Politics, History Bedevil Jerusalem Projects
Jerusalem, a millennia-old city sacred to Judaism, Christianity, and Islam, is also a growing metropolis and the capital of a modern country. But its population of 720,000, two-thirds Jewish and one-third Palestinian, is deeply divided religiously and politically. Development must accommodate these groups’ conflicting needs—and ubiquitous archaeological remains.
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Even a seemingly simple project, such as replacing a temporary pedestrian bridge leading to the sacred Temple Mount, can provoke the threat of Armageddon. In February, just as construction was to begin, archaeological excavations rekindled old rumors that Israelis were endangering the al-Aqsa mosque nearby. Riots forced Mayor Uri Lupoliansky to freeze the project. Although other ancient cities must grapple with archaeological remains, Jerusalem with its development problems is unique—and requires solutions that go beyond architecture.
Typical design issues such as height and material choice often take a back seat to religious and political considerations, says David Kroyanker, a Jerusalem-based architectural historian. He cites the Frank Gehry–designed Museum of Tolerance, part of which is to be built on Muslim graves. Planning began in 2000, but the project is now mired in a lawsuit brought by two Muslim groups. A judge recently ordered an architectural solution. The one that was offered—that part of the museum be cantilevered so that it’s “over, not on” the graves—was deemed “ludicrous” by Muslim objectors. A final ruling could come as early as this summer.
A lack of respect for different cultures’ values often lies at the heart of Jerusalem’s problems. Local architect David Guggenheim observes that the degree to which opposing groups will compromise often depends on the prospects for peace in the region. Currently, these prospects are receding.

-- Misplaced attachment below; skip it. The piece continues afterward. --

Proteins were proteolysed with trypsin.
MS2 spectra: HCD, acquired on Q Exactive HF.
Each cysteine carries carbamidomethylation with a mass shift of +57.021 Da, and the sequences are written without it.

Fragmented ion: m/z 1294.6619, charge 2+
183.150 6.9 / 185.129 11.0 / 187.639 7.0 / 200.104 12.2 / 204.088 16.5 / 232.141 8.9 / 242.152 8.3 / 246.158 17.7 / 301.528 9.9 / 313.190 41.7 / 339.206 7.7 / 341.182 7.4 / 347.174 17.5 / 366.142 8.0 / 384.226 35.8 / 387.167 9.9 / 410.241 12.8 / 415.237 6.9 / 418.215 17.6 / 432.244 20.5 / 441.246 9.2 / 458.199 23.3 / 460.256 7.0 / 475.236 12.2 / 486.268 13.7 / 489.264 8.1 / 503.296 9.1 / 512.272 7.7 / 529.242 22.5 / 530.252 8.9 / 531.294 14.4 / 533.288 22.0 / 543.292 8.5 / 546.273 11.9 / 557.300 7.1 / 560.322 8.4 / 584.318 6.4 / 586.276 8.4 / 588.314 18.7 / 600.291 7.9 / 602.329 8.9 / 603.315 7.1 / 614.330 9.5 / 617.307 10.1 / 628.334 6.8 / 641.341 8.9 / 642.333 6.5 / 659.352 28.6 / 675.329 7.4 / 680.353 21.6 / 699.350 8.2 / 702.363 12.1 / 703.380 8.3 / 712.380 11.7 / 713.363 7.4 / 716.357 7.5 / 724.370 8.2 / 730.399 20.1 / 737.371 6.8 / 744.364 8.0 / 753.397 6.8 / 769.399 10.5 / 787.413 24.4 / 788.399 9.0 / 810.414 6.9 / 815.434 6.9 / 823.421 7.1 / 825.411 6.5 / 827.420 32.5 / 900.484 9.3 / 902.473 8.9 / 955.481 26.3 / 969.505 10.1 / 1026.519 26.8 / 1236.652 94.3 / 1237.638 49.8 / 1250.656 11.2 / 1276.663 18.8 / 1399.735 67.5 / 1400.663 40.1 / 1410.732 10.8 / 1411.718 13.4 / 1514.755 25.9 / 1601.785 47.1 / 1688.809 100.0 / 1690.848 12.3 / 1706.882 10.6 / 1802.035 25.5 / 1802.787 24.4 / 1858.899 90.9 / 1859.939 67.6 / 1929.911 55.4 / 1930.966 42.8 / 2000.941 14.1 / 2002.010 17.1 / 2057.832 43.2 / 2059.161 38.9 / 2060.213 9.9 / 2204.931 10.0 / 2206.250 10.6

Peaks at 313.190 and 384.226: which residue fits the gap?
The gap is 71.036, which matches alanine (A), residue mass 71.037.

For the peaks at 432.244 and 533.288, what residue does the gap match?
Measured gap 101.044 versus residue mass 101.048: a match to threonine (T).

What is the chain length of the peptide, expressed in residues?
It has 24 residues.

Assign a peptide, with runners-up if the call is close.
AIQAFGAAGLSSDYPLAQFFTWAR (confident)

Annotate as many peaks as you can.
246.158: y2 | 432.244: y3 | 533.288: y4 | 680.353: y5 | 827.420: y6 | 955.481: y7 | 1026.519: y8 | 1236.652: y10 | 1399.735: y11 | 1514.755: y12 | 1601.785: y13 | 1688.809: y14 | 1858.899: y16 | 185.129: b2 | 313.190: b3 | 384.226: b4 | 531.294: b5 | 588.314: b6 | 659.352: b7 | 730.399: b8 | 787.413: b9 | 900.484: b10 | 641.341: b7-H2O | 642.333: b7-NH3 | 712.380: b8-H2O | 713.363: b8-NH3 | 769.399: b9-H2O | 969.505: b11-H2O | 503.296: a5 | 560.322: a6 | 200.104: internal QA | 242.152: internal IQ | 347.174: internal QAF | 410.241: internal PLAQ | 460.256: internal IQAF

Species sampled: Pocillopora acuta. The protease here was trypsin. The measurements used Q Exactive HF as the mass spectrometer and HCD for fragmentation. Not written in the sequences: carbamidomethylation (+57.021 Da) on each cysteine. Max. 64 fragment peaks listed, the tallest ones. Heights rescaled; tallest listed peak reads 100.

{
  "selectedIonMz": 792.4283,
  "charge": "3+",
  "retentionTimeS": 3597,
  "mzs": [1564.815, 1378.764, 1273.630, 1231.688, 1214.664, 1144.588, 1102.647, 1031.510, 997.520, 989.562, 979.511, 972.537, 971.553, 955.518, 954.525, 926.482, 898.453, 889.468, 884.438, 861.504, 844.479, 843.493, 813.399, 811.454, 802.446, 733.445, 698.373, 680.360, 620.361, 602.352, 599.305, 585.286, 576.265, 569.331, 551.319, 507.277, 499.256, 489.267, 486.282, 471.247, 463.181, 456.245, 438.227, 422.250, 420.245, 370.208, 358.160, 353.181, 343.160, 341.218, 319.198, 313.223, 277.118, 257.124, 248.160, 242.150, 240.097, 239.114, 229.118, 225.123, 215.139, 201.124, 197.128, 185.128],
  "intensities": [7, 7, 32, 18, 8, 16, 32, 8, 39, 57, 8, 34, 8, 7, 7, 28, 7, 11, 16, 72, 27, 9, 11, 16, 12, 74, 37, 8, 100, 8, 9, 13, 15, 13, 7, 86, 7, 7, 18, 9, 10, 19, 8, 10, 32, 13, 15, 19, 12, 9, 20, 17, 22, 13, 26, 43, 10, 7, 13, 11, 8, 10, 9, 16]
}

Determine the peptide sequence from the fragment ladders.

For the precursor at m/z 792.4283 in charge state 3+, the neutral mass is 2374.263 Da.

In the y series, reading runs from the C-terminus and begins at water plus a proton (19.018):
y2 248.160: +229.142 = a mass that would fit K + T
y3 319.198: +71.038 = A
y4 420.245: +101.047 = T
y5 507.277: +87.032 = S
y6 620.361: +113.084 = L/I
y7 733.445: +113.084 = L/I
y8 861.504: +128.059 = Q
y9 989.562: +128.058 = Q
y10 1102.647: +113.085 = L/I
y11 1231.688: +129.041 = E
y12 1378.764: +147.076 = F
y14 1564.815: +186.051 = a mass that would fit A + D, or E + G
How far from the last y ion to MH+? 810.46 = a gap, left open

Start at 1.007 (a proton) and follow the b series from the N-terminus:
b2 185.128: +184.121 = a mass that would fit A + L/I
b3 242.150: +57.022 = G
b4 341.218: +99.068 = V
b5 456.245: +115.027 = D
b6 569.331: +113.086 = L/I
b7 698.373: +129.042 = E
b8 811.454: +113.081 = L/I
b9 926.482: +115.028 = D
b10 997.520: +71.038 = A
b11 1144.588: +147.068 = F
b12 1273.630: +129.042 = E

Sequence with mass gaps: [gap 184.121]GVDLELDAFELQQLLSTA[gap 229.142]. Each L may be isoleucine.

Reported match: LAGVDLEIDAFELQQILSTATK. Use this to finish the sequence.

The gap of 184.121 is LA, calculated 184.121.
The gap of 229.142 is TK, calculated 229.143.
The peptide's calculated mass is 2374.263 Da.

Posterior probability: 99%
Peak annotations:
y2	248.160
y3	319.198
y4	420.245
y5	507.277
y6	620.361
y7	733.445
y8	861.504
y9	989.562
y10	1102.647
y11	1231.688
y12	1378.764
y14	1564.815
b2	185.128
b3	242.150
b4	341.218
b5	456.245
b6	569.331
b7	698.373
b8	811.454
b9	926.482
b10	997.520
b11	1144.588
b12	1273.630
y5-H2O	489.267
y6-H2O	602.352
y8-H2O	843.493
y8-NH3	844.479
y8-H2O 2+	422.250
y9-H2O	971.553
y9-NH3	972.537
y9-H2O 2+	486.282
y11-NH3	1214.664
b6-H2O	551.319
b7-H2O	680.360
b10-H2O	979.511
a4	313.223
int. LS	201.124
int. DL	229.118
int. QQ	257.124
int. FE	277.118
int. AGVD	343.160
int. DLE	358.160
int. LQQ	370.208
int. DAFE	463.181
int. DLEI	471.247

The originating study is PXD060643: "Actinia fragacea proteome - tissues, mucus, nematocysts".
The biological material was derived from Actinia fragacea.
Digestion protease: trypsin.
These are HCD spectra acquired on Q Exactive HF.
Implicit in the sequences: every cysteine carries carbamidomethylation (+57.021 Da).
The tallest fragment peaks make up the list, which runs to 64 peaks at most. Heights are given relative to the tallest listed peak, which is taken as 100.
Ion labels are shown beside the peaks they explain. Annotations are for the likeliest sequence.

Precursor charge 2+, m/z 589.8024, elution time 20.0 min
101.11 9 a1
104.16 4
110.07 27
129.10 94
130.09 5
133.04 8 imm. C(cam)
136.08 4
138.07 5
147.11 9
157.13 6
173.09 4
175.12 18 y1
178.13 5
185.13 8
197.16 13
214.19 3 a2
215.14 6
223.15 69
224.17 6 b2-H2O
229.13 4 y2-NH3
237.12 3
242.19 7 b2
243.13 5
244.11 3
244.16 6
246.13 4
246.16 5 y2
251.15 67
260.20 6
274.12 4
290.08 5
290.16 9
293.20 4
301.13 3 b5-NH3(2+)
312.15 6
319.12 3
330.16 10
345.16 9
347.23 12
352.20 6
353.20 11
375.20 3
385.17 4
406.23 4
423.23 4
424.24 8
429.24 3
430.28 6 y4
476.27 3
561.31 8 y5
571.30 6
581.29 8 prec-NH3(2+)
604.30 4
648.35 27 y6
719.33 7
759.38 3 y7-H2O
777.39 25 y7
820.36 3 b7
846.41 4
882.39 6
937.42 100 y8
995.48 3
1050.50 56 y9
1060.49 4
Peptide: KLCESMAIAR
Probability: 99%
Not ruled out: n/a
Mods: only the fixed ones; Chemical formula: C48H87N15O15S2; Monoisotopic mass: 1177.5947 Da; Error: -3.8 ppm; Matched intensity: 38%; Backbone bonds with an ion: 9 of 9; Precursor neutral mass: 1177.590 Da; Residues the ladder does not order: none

Guggenheim echoes many residents who want a greater voice in planning decisions. He adds that completing the long-delayed detailed zoning plans for burgeoning Palestinian neighborhoods—without which the city refuses to issue building permits—could break the vicious cycle of illegal housing construction and demolition.
But instead of finishing these plans, elected officials pursue projects by high-profile architects that they claim will attract tourists and boost the economy in Jerusalem, the poorest of Israel’s cities. Among them are Gehry’s museum and a bridge designed by Santiago Calatrava, currently going up as part of a new light-rail system. Many observers believe politicians’ priorities are misguided.
“Jerusalem is not Bilbao and it doesn’t need additional tourist attractions,” contends Anda Barr, newly elected chairman of the Israel Association of United Architects. “The right way to get good architecture is through international competitions for public buildings, rather than by importing big names.”
There are some glimmers of hope. Mayor Lupoliansky promised that the plans for a new Temple Mount bridge will be subject to public review, and the city is upgrading public housing. For now, though, if anything is certain, it’s that Jerusalem won’t be built in a day.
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